FAQs

FAQs

FAQs

IRB Frequently Asked Questions (FAQs) are provided here organized by general topic.  Click on a Topic at right to view the FAQs in that category.  To view the Answer portion of the FAQ, simply click on the question, and the answer will slide into view. 
 
  • About the IRB
    • About the IRB: How often does the IRB meet?

      ​At UAB, one of the two IRBs meets each week.
    • Do I need IRB approval to interview people or observe their behavior?

      ​Yes. There's a good chance such research may qualify for "exempt" or "expedited" review, but only the IRB can make that decision. Detailed information about these categories of review can be found in the application forms for the Exemption Review and Expedited Review.

    • How do I determine which review process is right for a project?

      ​Several factors must be considered when deciding whether to file for Exempt Review, Expedited Review, or Full Review. The IRB has built a flowchart to help new researchers and staff—who may be unfamiliar with the IRB or with UAB—navigate the options.

      Flowchart for Types of IRB Review

       
    • How will the IRB review my research?

      ​The IRB reviews proposals for research and assigns them into one of four categories.

      Two of the categories require at least annual renewal of IRB approval:

      • Full Review
      • Expedited Review

      However, at its initial review, the IRB may assign one of two categories that do not require further review:

      • Exemption from Review
      • No Humans Designation.

      Full Review

      Full Review is required for protocols involving investigational drugs or devices and where certain vulnerable subject populations will be participating. Full review is also required if the protocol involves more than minimal risk to particicpants. See Section 11 of the IRB Guidebook and the Application for Full Review for complete information.

      Expedited Review

      See Section 10 of the IRB Guidebook and the Application for Expedited Review for complete information.

      Expedited review is applicable for research activities which (a) involve no more than minimal risk to the human participants and which (b) can be placed in one or more of the nine (9) categories listed on the application form. The first seven (7) categories are for new applications; the last two apply only to renewals.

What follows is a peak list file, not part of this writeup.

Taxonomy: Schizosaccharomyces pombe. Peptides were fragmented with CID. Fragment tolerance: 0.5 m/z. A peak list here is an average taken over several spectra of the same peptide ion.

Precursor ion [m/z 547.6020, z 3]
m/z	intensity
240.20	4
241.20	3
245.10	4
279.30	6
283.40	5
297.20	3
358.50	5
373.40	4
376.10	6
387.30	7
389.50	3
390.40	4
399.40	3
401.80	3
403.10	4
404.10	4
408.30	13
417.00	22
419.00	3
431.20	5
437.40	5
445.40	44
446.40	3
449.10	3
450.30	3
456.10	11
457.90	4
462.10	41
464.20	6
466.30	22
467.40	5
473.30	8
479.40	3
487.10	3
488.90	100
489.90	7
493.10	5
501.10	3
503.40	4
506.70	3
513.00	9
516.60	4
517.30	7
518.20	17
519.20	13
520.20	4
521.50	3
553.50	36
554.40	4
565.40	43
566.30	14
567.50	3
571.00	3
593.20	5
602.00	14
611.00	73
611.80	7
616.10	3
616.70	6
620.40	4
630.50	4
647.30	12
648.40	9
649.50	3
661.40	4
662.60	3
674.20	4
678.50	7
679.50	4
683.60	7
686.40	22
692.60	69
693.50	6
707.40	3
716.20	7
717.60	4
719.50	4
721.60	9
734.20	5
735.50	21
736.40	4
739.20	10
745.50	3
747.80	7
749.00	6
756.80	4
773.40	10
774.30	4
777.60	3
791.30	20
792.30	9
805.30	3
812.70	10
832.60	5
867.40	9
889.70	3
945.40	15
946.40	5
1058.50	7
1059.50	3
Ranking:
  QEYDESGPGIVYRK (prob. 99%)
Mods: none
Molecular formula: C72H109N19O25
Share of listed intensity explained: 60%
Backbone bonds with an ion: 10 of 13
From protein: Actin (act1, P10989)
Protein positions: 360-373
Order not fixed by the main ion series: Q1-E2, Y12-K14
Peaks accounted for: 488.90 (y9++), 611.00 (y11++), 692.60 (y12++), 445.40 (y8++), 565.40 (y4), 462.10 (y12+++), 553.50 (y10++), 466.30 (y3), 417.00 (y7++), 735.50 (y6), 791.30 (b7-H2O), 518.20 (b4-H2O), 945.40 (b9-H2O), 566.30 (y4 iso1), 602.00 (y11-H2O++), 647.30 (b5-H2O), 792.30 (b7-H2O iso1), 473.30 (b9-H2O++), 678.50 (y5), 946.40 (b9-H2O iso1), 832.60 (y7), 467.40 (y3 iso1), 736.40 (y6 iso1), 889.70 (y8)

• Certain types of clinical studies on medical drugs and devices... [see application].
      • Collection of certain amounts of blood when the collection meets specified criteria... [see application].
      • Prospective collection of biological specimens for research purposes by noninvasive means such as hair and nail clippings, permanent teeth if routine patient care indicates a need for extraction, or cells collected on swabs or mouth washings... [see application].
      • Collection of data through noninvasive, nonradiological procedures (not involving general anesthesia or sedation) that are routinely employed in clinical practice. One example is a test given to assess one's ability to walk... [see application].
      • Research involving materials that have been collected or will be collected solely for nonresearch purposes (such as medical treatment or diagnosis)... [see application].
      • Collection of data from voice, video, digital, or image recordings made for research purposes... [see application].
      • Research on the characteristics or behavior of an individual or group (such as research on perception, cognition, or motivation) or research employing survey, interview, oral history, focus group, program evaluation, human factors evaluation, or quality assurance methodologies... [see application].

      Exemption from Review

      See Section 9 of the IRB Guidebook and the Exemption Review Application for complete descriptions of the following 6 categories that may be eleigible for exemption from further IRB review.

      • Research conducted in established or commonly accepted educational settings, involving normal educational practices … [see application].
      • Research involving the use of educational tests, survey procedures, interview procedures or observation of public behavior, unless (i) human subjects can be identified and (ii) any disclosure of the responses could place subjects at risk… [see application].